The Secret to the Submarine Sandwich’s Success


From hoagies to po’boys, varieties of the submarine sandwich are popular around the country. These large, tasty creations, spread with a combination of meats, cheeses and veggies on long loaves of bread, have gained popularity in the food service industry, especially in quick serves like Subway and Quiznos. Leading the pack in sales and locations, Subway has 25,549 stores around the world.

So what is it that makes sub sandwiches—and sub sandwich restaurants—so profitable?

Much like a good sandwich, it’s a combination of things that makes for a really tasty—er, successful concept. This can include variety, customer choice, and nutrition, not to mention convenience.

Quick Fact: Historians claim that the first submarine sandwich was born at an American submarine base in Connecticut in 1926, while regional varieties may date back even farther. [Source]

The Variety is Endless

According to National Restaurant Association research, the enormous number of options inherent in a sub sandwich is part of what makes them so appealing. A sandwich including only five items (like bread, meat, cheese, lettuce and tomato) has over 120 order combinations. And the options go even further. “A sandwich comprised of 10 items or toppings could provide 3,628,800 combinations.” [Source] A commercial prep table full of seemingly simple ingredients actually offers the customer an endless supply of options.

Chains may dominate the national landscape of sub sandwiches, [Source] but regional favorites provide an even greater variety. These sandwiches have unique regional names, like “spiedies” in New York, “hoagies” in Pennsylvania  and “po’boys” in Louisiana. Regional varieties keep the options of sub sandwiches interesting, popular and even promote local pride.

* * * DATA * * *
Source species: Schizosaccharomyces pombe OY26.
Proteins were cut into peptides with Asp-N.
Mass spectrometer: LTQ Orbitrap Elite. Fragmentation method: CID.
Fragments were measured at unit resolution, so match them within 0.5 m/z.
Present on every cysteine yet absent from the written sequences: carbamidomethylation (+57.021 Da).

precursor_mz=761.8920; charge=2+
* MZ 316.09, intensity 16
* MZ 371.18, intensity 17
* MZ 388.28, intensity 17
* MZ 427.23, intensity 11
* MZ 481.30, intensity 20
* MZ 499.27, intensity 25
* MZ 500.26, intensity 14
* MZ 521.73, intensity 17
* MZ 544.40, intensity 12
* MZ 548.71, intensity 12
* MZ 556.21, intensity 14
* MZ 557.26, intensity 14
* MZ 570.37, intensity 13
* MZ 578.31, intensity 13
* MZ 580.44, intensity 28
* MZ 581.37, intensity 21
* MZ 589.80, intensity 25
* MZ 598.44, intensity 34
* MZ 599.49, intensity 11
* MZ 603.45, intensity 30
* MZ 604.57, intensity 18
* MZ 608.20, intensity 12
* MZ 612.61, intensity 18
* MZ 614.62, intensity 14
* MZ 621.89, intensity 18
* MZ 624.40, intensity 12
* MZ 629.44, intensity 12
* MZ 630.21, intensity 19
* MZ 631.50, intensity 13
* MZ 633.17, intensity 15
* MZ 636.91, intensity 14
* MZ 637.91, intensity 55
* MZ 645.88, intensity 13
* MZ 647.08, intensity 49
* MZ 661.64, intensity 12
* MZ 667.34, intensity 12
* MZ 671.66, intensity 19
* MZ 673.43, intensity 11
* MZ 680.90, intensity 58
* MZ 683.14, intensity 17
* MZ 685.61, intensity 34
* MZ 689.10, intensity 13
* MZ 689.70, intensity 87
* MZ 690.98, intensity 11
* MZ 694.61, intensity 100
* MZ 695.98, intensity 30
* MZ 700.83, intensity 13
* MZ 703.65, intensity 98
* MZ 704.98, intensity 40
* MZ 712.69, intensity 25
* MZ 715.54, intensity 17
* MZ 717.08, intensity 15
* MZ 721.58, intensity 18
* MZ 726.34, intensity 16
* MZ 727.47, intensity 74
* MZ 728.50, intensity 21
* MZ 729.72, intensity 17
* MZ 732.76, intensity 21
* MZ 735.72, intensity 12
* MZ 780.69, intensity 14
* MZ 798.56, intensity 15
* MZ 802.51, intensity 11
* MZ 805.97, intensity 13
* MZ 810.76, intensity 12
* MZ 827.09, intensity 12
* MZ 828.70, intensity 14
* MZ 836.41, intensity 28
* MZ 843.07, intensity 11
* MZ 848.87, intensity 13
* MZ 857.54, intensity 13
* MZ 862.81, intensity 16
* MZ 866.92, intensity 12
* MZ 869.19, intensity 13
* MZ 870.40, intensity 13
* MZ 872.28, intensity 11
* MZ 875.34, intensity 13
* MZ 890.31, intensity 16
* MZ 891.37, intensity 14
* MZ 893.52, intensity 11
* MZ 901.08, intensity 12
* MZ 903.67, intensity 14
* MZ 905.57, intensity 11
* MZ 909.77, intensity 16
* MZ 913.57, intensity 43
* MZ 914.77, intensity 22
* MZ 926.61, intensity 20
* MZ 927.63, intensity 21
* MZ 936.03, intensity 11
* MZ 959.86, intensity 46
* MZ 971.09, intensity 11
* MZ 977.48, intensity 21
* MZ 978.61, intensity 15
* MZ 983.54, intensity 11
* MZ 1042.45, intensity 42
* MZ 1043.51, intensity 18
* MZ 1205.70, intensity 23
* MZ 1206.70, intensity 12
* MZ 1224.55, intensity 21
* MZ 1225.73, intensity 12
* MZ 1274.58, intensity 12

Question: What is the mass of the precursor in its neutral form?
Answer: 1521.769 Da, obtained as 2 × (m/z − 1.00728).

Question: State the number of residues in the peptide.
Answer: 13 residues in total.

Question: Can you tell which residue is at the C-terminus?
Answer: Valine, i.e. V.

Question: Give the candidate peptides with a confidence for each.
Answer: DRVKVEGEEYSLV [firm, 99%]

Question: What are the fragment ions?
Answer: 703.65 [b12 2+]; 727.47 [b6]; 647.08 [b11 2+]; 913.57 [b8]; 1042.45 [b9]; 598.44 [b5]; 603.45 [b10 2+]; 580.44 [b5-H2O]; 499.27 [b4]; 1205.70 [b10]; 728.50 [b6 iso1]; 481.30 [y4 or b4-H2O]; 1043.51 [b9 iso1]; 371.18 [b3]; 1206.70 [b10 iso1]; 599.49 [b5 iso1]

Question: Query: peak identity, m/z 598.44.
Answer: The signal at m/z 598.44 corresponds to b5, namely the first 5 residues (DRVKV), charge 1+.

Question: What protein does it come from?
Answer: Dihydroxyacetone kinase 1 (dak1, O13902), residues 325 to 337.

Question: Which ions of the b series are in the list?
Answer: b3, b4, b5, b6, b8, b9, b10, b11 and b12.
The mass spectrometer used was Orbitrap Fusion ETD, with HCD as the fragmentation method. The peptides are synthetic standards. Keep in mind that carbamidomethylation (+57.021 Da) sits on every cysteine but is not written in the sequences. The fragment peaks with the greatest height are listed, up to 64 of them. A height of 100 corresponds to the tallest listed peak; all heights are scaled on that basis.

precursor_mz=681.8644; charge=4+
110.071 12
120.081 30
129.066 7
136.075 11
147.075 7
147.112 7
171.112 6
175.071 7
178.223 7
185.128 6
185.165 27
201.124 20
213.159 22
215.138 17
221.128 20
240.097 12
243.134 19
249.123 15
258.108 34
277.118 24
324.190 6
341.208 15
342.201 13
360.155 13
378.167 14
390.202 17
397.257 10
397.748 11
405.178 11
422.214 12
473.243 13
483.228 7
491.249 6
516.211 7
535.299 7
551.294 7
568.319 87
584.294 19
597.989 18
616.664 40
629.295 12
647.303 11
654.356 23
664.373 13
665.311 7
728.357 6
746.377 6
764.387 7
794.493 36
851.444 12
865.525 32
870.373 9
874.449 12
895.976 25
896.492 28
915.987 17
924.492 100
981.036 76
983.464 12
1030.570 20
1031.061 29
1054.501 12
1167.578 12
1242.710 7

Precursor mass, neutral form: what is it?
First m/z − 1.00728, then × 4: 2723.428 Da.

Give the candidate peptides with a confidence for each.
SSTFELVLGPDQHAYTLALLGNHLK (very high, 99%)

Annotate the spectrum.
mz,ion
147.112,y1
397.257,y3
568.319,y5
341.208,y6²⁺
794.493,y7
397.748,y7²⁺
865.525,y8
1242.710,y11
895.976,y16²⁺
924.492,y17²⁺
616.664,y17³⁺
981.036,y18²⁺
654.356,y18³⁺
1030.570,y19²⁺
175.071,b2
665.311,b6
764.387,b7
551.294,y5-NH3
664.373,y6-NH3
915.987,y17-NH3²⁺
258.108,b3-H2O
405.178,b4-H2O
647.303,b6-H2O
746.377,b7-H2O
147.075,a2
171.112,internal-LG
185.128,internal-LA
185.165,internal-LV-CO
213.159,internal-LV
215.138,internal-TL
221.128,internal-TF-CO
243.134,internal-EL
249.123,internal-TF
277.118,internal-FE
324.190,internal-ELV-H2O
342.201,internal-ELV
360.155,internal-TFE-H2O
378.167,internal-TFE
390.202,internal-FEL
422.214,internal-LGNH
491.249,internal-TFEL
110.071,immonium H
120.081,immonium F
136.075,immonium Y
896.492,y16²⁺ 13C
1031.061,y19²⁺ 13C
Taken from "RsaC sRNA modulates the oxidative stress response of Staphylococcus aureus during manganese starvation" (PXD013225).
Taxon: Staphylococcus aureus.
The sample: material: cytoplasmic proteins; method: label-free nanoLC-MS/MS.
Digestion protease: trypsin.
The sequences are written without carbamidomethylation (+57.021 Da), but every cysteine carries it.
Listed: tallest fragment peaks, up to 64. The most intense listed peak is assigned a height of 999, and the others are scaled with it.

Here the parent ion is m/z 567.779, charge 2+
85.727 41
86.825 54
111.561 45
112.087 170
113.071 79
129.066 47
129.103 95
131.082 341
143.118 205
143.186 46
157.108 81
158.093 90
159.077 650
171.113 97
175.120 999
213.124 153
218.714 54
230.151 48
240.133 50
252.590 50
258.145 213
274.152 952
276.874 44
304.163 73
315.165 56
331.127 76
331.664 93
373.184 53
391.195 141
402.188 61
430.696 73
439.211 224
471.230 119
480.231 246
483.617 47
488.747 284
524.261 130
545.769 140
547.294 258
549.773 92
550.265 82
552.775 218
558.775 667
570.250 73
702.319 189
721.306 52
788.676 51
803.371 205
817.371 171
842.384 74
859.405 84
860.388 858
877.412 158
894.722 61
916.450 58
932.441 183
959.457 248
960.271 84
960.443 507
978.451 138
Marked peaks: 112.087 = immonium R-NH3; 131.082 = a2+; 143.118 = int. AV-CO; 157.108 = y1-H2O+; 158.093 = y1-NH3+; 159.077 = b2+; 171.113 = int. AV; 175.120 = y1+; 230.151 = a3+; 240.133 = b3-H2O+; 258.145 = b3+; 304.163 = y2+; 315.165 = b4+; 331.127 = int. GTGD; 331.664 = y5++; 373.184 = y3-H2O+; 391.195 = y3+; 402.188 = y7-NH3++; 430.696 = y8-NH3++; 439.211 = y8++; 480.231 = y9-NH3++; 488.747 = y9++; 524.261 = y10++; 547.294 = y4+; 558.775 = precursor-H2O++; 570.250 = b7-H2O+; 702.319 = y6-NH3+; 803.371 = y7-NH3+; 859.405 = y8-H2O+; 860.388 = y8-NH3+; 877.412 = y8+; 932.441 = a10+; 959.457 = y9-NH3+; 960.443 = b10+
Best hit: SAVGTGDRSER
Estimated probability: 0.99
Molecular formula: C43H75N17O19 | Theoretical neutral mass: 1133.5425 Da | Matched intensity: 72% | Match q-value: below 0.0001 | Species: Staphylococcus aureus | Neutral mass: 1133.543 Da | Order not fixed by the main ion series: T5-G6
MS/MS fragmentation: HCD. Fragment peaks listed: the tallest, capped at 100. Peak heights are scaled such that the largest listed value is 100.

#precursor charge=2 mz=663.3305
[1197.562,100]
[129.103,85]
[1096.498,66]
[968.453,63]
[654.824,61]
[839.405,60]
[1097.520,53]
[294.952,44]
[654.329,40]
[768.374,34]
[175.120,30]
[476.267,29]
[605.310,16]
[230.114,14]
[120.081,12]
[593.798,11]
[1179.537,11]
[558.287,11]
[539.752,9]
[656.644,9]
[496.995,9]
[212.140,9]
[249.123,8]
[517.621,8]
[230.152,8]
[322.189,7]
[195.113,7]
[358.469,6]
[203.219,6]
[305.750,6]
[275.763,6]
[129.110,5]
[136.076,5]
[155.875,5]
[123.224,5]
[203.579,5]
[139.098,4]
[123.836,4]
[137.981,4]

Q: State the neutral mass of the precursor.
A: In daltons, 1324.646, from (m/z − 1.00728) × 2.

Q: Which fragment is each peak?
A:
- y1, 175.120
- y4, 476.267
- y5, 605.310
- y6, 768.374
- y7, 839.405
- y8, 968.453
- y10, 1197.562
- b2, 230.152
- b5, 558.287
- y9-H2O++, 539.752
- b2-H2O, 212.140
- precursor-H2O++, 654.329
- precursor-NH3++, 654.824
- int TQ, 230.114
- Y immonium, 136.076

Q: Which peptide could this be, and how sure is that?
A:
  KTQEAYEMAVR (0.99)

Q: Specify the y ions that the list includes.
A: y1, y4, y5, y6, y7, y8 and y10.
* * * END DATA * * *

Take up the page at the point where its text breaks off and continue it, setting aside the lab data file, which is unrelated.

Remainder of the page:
Customers Get a Choice

Many popular sub sandwich restaurants offer customers the maximum choice and control when ordering. Not all quick serves, and not all sandwiches, offer this type of customization. After peering through a glass sneeze guard, customers can choose their sandwich toppings and other options to make their order exactly what they want. And  in addition to adding variety this style of service provides  the customer the power to make exactly what they want while watching it made before their eyes.

Subs are for Breakfast, Lunch and Dinner

Sub sandwich shops are no longer just for lunch. Major sandwich chains now serve breakfast, lunch and dinner, which not only appeals to customers’ desires for options, but also to a store’s future growth potential. Subway introduced breakfast to many of its locations in 2010. Along with the increased offerings of breakfast sandwiches and coffee, the entire menu became available to customers from 7:00 AM on, in most locations.

Even non-submarine sandwich shops are trying to get in on the action. Pizza Hut, the country’s largest pizza chain, rolled out its new signature item in 2012: the P’Zolo. This new item—different from the former P’Zone—suggests a push toward sandwich-eating crowds, and points to a direct competition with Subway, the country’s largest sandwich chain. [Source]

High Nutritional Qualities

Not all submarine sandwiches are created with nutrition in mind. Certainly a toasted meatball sub covered in Parmesan cheese is missing the vegetables required to be considered truly nutritious. However, many sandwich shop menu campaigns are aimed directly towards the nutrition-seeking customer. A menu full of healthy options is another reason why submarine sandwich shops remain popular and successful.

As part of the 2010 healthcare reform legislation, menu labeling is now required in restaurants with more than 20 locations. [Source] This requirement is intended to encourage customers to make more wholesome choices.

Portable and Convenient

Sub sandwiches are most often found in the fast-casual or quick service sectors. As such, ordering is quick, and items are priced to be affordable. Jimmy John’s has gained a reputation for super-fast and free online delivery, while Subway has gained a huge following for its “five dollar footlong” campaign. What’s more, a sub sandwich’s torpedo-like shape and wax-paper wrapping practically screams convenient portability.

Sub sandwiches are successful in the food service sector because they provide so many options, varieties and choices. Sub restaurants continue to rank highly in the quick service sector, and the fact that even non-sandwich rivals are getting in on the action says a lot about the longevity and victory of such a simple food.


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